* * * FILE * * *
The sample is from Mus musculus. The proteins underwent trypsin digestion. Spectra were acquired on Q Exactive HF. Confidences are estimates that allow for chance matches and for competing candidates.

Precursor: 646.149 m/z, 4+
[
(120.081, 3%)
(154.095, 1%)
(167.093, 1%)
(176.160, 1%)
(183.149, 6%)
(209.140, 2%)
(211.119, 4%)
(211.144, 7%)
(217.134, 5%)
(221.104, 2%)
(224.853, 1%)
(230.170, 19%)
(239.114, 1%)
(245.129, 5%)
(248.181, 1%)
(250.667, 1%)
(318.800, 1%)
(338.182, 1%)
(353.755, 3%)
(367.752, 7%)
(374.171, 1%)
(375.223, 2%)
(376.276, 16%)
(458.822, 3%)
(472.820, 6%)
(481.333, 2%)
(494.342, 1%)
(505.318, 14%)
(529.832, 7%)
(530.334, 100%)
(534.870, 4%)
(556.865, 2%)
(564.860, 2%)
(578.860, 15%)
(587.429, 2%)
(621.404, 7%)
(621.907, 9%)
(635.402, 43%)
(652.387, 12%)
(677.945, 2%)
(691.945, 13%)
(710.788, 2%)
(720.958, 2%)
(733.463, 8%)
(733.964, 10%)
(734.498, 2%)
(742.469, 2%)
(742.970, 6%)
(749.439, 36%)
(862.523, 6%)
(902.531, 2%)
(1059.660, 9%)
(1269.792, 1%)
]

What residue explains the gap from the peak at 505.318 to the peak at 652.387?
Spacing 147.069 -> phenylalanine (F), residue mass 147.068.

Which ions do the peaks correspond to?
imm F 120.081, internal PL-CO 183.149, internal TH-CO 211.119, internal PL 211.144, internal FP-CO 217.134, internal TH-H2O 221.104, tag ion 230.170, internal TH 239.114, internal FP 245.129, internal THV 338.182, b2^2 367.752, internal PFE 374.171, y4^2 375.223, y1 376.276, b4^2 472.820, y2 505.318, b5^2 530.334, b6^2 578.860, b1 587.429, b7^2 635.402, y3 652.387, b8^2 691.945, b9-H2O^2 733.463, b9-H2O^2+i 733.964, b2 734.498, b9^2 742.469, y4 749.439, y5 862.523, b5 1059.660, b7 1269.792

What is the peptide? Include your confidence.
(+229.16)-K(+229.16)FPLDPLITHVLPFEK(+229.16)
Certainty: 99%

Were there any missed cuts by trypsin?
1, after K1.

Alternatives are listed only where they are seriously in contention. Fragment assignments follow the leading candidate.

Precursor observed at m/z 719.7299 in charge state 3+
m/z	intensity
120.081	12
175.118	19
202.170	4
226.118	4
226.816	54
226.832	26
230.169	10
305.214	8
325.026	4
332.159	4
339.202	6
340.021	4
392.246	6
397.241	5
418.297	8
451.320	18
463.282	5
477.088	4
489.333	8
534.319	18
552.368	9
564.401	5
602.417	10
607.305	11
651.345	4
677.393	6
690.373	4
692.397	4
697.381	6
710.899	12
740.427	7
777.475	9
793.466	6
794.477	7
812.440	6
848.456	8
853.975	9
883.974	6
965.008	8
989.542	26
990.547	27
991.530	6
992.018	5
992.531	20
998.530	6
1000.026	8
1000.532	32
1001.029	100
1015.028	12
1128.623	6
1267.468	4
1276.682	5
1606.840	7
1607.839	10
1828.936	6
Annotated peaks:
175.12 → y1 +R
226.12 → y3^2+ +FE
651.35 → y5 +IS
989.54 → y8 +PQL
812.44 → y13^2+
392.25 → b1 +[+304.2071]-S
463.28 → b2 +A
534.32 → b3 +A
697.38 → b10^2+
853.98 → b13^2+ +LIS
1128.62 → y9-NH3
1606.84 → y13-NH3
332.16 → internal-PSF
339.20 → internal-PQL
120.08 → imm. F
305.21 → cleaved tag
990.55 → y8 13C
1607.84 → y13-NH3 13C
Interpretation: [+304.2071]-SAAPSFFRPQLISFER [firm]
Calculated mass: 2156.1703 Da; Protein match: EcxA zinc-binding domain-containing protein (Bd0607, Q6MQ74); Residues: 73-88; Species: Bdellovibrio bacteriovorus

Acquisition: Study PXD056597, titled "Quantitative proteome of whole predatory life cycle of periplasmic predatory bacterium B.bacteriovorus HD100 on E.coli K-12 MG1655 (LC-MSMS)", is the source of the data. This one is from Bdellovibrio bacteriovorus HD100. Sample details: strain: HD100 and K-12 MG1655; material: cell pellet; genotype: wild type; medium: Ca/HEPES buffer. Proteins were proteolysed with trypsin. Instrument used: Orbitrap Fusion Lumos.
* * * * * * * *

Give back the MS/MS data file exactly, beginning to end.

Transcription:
The sample is from Mus musculus. The proteins underwent trypsin digestion. Spectra were acquired on Q Exactive HF. Confidences are estimates that allow for chance matches and for competing candidates.

Precursor: 646.149 m/z, 4+
[
(120.081, 3%)
(154.095, 1%)
(167.093, 1%)
(176.160, 1%)
(183.149, 6%)
(209.140, 2%)
(211.119, 4%)
(211.144, 7%)
(217.134, 5%)
(221.104, 2%)
(224.853, 1%)
(230.170, 19%)
(239.114, 1%)
(245.129, 5%)
(248.181, 1%)
(250.667, 1%)
(318.800, 1%)
(338.182, 1%)
(353.755, 3%)
(367.752, 7%)
(374.171, 1%)
(375.223, 2%)
(376.276, 16%)
(458.822, 3%)
(472.820, 6%)
(481.333, 2%)
(494.342, 1%)
(505.318, 14%)
(529.832, 7%)
(530.334, 100%)
(534.870, 4%)
(556.865, 2%)
(564.860, 2%)
(578.860, 15%)
(587.429, 2%)
(621.404, 7%)
(621.907, 9%)
(635.402, 43%)
(652.387, 12%)
(677.945, 2%)
(691.945, 13%)
(710.788, 2%)
(720.958, 2%)
(733.463, 8%)
(733.964, 10%)
(734.498, 2%)
(742.469, 2%)
(742.970, 6%)
(749.439, 36%)
(862.523, 6%)
(902.531, 2%)
(1059.660, 9%)
(1269.792, 1%)
]

What residue explains the gap from the peak at 505.318 to the peak at 652.387?
Spacing 147.069 -> phenylalanine (F), residue mass 147.068.

Which ions do the peaks correspond to?
imm F 120.081, internal PL-CO 183.149, internal TH-CO 211.119, internal PL 211.144, internal FP-CO 217.134, internal TH-H2O 221.104, tag ion 230.170, internal TH 239.114, internal FP 245.129, internal THV 338.182, b2^2 367.752, internal PFE 374.171, y4^2 375.223, y1 376.276, b4^2 472.820, y2 505.318, b5^2 530.334, b6^2 578.860, b1 587.429, b7^2 635.402, y3 652.387, b8^2 691.945, b9-H2O^2 733.463, b9-H2O^2+i 733.964, b2 734.498, b9^2 742.469, y4 749.439, y5 862.523, b5 1059.660, b7 1269.792

What is the peptide? Include your confidence.
(+229.16)-K(+229.16)FPLDPLITHVLPFEK(+229.16)
Certainty: 99%

Were there any missed cuts by trypsin?
1, after K1.

Alternatives are listed only where they are seriously in contention. Fragment assignments follow the leading candidate.

Precursor observed at m/z 719.7299 in charge state 3+
m/z	intensity
120.081	12
175.118	19
202.170	4
226.118	4
226.816	54
226.832	26
230.169	10
305.214	8
325.026	4
332.159	4
339.202	6
340.021	4
392.246	6
397.241	5
418.297	8
451.320	18
463.282	5
477.088	4
489.333	8
534.319	18
552.368	9
564.401	5
602.417	10
607.305	11
651.345	4
677.393	6
690.373	4
692.397	4
697.381	6
710.899	12
740.427	7
777.475	9
793.466	6
794.477	7
812.440	6
848.456	8
853.975	9
883.974	6
965.008	8
989.542	26
990.547	27
991.530	6
992.018	5
992.531	20
998.530	6
1000.026	8
1000.532	32
1001.029	100
1015.028	12
1128.623	6
1267.468	4
1276.682	5
1606.840	7
1607.839	10
1828.936	6
Annotated peaks:
175.12 → y1 +R
226.12 → y3^2+ +FE
651.35 → y5 +IS
989.54 → y8 +PQL
812.44 → y13^2+
392.25 → b1 +[+304.2071]-S
463.28 → b2 +A
534.32 → b3 +A
697.38 → b10^2+
853.98 → b13^2+ +LIS
1128.62 → y9-NH3
1606.84 → y13-NH3
332.16 → internal-PSF
339.20 → internal-PQL
120.08 → imm. F
305.21 → cleaved tag
990.55 → y8 13C
1607.84 → y13-NH3 13C
Interpretation: [+304.2071]-SAAPSFFRPQLISFER [firm]
Calculated mass: 2156.1703 Da; Protein match: EcxA zinc-binding domain-containing protein (Bd0607, Q6MQ74); Residues: 73-88; Species: Bdellovibrio bacteriovorus

Acquisition: Study PXD056597, titled "Quantitative proteome of whole predatory life cycle of periplasmic predatory bacterium B.bacteriovorus HD100 on E.coli K-12 MG1655 (LC-MSMS)", is the source of the data. This one is from Bdellovibrio bacteriovorus HD100. Sample details: strain: HD100 and K-12 MG1655; material: cell pellet; genotype: wild type; medium: Ca/HEPES buffer. Proteins were proteolysed with trypsin. Instrument used: Orbitrap Fusion Lumos.